World Population Day is observed annually on 11 July. The day was established by the governing council of the United Nations Development Programme in 1989 to focus on the urgency and importance of population issues. This year, the day seeks global attention to the unfinished business of the 1994 International Conference on Population and Development wherein 179 governments “recognized that reproductive health and gender equality are essential for achieving sustainable development.”
Why do we observe World Population Day? World population has reached a staggering 7.7 billion. India, with 1.37 billion people in 2019, has long been the second-most populous country in the world. According to the World Population Prospects 2019 released by the Population Division of the UN Department of Economic and Social Affairs, India is further expected to add nearly 273 million people between 2019 and 2050. Inevitably, with these figures, “India is projected to surpass China as the World’s most populous country around 2027”, the report said. These alarming facts are some of the reasons why the observance of World Population Day in India is of paramount importance. Causes of population explosion in India The birth rate is one of the factors for the population explosion in India. Partha Chatterjee, Associate Professor of Economics, explains that “In India, the death rate and the birth rate had been similar in the first half of the twentieth century. As a result, there was slow population growth. However, gradually, with better healthcare, food availability, etc., the death rate started falling, but not the birth rate. This mismatch between the birth rate and death rate is why we have seen the population growing at a fast rate over the last few decades.” Poverty and illiteracy in such areas contribute significantly to population explosion. Chatterjee explains that “in India, particularly in the rural areas, children are often seen as assets who will give returns later, i.e., take care of them when the parents turn old. They also believe that the number of children means more money earners in the family. Female education has a direct impact on fertility. The Estimates of Fertility Indicator report of the Census of India shows that the general fertility rate of the illiterate and literate women tends to be lower for the latter, both at the National and State level. Sonal Sharma, a Professor of Sociology, said, “A lack of female education prevents the families from having full knowledge about both family planning and the consequences of frequent childbirth. Educated women, on the other hand, are well equipped with the said knowledge. Most of them avoid early marriage and choose not to have many children.”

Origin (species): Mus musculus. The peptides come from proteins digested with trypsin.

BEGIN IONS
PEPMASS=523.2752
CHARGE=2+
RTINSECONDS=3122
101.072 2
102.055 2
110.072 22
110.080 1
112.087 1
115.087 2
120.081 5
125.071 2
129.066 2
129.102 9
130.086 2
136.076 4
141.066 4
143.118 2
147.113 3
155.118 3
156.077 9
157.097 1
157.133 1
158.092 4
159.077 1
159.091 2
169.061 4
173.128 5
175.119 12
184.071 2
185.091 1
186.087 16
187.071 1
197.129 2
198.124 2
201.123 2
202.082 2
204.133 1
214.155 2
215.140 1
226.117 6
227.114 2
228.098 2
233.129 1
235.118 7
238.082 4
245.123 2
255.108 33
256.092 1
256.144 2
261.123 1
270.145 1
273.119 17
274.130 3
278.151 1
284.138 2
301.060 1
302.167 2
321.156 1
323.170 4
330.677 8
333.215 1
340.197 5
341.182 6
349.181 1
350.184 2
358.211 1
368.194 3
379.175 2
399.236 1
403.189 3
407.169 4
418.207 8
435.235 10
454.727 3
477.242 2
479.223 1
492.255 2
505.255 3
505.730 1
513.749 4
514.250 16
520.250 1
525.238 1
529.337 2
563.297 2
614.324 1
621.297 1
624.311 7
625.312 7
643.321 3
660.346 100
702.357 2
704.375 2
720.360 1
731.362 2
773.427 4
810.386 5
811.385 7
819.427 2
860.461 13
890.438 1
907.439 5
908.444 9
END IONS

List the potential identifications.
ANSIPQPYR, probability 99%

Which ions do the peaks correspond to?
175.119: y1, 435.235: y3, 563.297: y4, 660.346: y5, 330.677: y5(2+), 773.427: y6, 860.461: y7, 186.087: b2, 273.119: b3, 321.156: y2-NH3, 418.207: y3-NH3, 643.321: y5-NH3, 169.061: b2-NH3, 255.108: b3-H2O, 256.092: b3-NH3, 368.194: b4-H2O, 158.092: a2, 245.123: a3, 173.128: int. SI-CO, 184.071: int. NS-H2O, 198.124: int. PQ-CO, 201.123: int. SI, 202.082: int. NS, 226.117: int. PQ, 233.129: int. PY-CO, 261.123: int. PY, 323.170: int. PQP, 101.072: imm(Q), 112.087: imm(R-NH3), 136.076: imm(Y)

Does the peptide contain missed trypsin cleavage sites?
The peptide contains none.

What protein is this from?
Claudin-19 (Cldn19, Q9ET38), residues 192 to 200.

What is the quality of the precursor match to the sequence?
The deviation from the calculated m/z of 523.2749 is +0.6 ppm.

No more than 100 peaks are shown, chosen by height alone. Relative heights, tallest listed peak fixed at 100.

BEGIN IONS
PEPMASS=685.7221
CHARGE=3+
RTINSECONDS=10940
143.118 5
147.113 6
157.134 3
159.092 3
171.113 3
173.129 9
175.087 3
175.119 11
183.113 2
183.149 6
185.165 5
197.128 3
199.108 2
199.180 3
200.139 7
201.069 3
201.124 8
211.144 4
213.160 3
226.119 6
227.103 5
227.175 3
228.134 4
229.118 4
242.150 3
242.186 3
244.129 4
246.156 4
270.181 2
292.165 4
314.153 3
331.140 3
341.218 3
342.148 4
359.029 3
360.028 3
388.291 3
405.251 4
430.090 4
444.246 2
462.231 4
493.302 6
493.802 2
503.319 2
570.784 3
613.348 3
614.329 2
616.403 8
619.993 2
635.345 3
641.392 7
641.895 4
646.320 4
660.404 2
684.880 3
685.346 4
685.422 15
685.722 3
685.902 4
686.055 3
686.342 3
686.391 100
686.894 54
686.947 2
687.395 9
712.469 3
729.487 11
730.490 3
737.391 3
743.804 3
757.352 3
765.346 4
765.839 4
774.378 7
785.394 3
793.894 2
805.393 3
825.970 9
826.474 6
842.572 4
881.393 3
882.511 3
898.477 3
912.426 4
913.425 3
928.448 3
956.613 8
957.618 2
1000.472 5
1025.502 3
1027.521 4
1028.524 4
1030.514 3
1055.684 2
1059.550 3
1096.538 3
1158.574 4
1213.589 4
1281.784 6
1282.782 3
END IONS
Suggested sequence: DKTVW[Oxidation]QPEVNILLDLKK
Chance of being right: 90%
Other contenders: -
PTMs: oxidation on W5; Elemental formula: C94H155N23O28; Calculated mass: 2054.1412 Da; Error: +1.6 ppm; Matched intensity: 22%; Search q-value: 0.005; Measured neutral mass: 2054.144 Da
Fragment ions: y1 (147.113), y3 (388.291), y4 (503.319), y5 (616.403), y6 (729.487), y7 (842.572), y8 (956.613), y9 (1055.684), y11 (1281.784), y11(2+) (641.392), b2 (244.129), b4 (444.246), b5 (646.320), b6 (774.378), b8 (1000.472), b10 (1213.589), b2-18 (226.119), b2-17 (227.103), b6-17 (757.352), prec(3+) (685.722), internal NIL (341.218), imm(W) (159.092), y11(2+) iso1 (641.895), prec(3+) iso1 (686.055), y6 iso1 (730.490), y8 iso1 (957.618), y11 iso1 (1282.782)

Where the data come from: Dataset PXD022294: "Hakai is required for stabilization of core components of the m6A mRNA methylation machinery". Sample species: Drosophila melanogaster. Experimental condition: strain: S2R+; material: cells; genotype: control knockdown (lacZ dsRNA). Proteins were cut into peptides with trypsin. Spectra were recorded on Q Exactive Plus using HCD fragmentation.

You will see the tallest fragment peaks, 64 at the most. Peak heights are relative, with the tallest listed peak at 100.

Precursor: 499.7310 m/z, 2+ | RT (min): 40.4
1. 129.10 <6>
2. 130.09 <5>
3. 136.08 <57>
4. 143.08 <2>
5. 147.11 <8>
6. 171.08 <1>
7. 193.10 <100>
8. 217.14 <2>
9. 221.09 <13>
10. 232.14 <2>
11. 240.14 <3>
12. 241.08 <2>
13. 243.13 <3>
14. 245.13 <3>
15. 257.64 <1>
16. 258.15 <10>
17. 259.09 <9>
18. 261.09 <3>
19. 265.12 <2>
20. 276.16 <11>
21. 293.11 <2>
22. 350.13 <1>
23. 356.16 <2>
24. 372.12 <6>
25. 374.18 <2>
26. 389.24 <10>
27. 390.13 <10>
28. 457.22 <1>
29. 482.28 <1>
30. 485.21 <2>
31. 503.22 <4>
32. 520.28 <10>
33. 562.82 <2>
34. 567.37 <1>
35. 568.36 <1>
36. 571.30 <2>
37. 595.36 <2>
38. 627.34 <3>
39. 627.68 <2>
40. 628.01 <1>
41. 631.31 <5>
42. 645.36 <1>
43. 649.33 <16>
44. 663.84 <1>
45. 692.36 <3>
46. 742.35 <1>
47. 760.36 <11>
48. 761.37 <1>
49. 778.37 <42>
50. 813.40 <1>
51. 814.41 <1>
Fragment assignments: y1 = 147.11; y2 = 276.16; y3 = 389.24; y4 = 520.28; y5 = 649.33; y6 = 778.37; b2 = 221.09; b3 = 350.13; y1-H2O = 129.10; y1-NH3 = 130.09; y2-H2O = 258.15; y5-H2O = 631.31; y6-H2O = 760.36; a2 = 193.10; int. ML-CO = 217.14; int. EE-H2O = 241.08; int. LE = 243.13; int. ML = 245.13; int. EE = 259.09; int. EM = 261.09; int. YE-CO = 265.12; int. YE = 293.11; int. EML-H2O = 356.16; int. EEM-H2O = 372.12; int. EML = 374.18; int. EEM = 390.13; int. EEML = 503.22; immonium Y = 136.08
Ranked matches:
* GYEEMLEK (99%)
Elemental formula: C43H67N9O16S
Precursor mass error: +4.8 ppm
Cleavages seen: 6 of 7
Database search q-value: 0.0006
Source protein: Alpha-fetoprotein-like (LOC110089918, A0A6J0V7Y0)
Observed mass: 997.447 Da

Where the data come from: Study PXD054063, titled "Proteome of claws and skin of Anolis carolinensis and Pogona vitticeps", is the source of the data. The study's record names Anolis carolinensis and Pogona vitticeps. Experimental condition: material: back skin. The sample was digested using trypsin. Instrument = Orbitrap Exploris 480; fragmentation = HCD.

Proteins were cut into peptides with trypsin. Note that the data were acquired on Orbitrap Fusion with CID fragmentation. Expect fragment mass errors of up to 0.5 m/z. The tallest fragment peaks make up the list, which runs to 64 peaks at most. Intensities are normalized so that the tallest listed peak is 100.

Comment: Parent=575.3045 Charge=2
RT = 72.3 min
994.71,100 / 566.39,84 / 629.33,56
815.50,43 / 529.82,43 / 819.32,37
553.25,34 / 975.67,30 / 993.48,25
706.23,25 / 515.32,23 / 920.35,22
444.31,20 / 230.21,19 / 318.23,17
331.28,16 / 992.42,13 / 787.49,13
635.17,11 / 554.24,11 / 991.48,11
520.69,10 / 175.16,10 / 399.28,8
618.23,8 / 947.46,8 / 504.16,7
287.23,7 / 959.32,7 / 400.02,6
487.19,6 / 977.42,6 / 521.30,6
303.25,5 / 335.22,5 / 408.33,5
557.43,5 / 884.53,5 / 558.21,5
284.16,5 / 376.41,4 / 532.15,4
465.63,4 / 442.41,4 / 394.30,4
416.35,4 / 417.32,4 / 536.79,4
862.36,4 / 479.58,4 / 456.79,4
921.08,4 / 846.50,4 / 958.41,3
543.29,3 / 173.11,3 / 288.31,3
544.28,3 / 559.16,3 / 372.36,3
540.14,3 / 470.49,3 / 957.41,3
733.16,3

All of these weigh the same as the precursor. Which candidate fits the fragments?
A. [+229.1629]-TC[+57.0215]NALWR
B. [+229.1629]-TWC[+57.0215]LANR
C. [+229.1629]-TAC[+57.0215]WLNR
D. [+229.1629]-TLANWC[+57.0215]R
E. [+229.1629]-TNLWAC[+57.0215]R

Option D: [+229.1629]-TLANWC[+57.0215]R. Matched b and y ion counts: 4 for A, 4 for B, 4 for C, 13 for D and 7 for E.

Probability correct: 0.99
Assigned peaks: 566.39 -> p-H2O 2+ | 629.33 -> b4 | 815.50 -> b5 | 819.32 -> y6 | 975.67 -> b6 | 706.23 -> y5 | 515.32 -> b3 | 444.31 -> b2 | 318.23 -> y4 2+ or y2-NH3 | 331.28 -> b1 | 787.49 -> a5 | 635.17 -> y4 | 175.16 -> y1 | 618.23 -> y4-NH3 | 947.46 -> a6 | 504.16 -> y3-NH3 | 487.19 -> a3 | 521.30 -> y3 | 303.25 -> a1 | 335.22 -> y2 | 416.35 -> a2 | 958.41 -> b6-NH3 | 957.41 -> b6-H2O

Consequences of population explosion in India Two-thirds of India’s population consists of people below the age of 35. Chatterjee points out that this has both advantages and disadvantages. He says, “A large young population means a large workforce which can produce more output. However, to be able to do that, the large labour force has to be complemented by commensurate infrastructure, capital, and technology. In India, investment in physical capital and infrastructure is not at par. Additionally, in recent times, private investment in India has been comparatively low”. All of this has restricted the generation of jobs, rendering a huge number of people being unemployed. India, thus, is not able to reap the benefits of its manpower. To meet the mounting demands of food, “agricultural practices are being extended and intensified, albeit at the cost of forests and grazing lands. Inevitably, this has not only altered the land-use practices leading to land degradation but has also resulted in over-exploitation of underground water resources”, explains Paramjit, an Assistant Professor of Environmental Studies. Rapid population growth sometimes also leads to inapt farming practices that instead of producing more output erode the soil and reduce vegetation. Increased use of chemicals disturbs water resource management, augmenting to the ongoing problem of water paucity in the country. Moreover, “people from rural areas migrate to the cities in huge numbers in hopes of better prospects. As a result, a large number of slum and unsanitary dwelling areas have surfaced in the cities, further adding a lot of pressure”, explains Sharma. Way forward The government has introduced measures like assured home delivery of contraceptives by ASHAs (Accredited Social Health Activists) who have also been instructed to distribute kits containing family planning and personal hygiene products to newlywed couples and educate them about family planning. In order to support billions of people both in the present and in the future, the government and its citizens must change the way they use the limited resources and implement schemes/initiatives to contain population explosion.